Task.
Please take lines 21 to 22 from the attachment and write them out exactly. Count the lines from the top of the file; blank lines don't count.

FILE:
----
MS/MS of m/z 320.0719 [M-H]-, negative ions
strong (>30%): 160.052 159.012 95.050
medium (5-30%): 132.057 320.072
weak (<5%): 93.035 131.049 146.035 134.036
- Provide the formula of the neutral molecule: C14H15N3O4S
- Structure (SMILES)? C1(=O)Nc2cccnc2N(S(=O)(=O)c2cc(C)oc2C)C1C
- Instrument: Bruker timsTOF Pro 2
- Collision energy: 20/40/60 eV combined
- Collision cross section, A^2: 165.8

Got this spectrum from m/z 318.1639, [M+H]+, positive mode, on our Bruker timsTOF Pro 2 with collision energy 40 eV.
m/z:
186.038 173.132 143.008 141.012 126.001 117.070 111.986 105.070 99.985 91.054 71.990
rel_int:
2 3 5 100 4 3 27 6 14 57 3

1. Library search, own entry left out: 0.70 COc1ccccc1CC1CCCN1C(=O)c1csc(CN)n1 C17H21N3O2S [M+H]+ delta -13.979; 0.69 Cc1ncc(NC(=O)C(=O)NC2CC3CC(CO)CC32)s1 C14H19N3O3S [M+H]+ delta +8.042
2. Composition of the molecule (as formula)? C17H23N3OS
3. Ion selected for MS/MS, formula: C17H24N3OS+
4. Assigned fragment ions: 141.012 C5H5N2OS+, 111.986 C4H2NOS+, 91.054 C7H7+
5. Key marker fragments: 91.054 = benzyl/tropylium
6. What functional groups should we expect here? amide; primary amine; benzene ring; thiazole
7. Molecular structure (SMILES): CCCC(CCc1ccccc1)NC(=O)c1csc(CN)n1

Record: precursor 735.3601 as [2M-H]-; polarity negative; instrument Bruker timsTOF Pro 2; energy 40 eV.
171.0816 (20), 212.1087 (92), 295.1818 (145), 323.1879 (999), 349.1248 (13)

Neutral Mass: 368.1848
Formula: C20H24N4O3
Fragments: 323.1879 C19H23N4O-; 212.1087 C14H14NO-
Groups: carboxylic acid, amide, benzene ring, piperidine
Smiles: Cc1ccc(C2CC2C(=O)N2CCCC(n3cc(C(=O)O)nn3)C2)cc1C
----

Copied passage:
7. Molecular structure (SMILES): CCCC(CCc1ccccc1)NC(=O)c1csc(CN)n1

Record: precursor 735.3601 as [2M-H]-; polarity negative; instrument Bruker timsTOF Pro 2; energy 40 eV.